The assembled pieces were finished with a natural shellac made from beetle shells and denatured alcohol. The ratio was important, too dark and the image contrast was reduced and the piece was too shiny, too little and it wasn’t protected from dirt and other wear. Most other commercial finishes were not matte enough, or darkened the wood too much. The small discs that cover the electronics were made from the same tree segment as each piece. A long cylinder was turned down on a lathe to within 0.01” tolerance and then sliced into 1/8” segments using a parting tool. The discs had to be thick enough to resist breakage but thin enough to allow sound to pass through without requiring perforation. It turned out the resonance of the hollow interior provided natural amplification so a very low power circuit could be used.
For the packaging I went through many different materials and shapes. I ended up using a simple recycled cardboard box that was heavy enough to be shipped on its own. The box folds together from a flat sheet using no adhesive or tape. The image and text on the box was screenprinted by hand and came out quite well. The packing fill is also made from recycled material. Although it cost more to hand-make all the boxes, I thought some people would choose to keep them and it was worth being nice enough to not be immediately thrown out like most boxes. In the end I was proud to use local materials and production for every step of the project. The trees come from the border of New York and Pennsylvania. The machining was done in Brookyln and Long Island City. The laser was done in downtown Manhattan and Long Island City. The circuit design was done in upstate New York. The packaging was done in Fort Greene, Brooklyn. The final assembly was done in the Brooklyn Navy Yard at my studio.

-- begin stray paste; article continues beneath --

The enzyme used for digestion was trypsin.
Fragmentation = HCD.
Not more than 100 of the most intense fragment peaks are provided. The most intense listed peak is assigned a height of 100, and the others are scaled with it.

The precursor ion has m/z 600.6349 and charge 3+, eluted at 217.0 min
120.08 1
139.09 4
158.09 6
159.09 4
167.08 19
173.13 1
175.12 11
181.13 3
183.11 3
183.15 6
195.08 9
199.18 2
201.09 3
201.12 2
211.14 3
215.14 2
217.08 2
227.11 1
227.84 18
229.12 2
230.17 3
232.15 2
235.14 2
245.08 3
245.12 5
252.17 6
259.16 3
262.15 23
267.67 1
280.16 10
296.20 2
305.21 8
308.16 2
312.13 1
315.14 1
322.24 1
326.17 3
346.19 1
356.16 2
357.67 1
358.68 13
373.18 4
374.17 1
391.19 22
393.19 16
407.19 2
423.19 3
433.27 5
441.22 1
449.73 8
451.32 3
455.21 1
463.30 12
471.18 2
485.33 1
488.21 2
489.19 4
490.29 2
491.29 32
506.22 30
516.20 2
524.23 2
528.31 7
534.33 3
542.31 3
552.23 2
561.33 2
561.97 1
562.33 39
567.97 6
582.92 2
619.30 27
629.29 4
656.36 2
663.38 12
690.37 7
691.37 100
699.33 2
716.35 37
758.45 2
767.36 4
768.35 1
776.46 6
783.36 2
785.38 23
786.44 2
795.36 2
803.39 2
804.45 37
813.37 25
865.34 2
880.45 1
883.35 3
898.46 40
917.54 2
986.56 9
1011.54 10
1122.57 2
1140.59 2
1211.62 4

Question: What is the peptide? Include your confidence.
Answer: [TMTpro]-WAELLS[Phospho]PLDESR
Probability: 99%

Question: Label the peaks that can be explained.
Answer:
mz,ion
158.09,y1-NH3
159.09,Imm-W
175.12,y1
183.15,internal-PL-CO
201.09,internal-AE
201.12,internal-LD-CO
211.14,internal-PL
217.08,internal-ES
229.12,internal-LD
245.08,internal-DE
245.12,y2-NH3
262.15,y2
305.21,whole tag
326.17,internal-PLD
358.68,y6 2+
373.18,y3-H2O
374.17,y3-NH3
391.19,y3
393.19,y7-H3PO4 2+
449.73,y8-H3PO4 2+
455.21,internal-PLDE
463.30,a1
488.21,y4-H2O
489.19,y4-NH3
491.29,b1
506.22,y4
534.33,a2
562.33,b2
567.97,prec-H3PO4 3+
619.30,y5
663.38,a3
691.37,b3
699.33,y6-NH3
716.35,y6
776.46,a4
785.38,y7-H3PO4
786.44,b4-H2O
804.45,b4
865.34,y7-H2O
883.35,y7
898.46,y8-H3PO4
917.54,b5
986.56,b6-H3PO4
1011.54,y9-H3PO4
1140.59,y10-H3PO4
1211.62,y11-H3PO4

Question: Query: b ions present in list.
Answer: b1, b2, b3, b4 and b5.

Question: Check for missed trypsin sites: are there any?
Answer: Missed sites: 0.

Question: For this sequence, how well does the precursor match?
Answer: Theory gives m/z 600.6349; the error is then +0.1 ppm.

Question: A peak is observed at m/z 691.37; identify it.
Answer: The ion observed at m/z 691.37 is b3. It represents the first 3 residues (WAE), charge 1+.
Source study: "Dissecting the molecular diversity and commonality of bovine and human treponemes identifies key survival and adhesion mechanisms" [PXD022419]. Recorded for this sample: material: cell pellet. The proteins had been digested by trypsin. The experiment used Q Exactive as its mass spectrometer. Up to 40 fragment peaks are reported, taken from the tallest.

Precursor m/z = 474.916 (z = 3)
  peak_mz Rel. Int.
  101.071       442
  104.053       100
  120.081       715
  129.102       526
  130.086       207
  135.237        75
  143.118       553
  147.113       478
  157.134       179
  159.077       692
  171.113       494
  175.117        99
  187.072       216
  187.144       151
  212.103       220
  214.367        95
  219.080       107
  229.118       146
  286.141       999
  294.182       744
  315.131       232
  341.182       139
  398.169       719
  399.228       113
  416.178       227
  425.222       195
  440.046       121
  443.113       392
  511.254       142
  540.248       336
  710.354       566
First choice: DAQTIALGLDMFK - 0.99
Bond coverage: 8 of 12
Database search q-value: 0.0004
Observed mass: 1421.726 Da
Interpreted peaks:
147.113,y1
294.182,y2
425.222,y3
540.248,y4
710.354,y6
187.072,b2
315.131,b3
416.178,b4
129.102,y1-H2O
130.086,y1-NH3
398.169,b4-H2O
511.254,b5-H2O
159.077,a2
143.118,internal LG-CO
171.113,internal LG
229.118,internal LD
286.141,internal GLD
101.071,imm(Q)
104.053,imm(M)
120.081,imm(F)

This was my first attempt at transforming an art object into a mass manufactured design piece. Although it looks simple, it took well over a year to design and produce. Many thanks to the MoMA Design Store jury for choosing TreeShell as one of the representatives of innovative design in New York.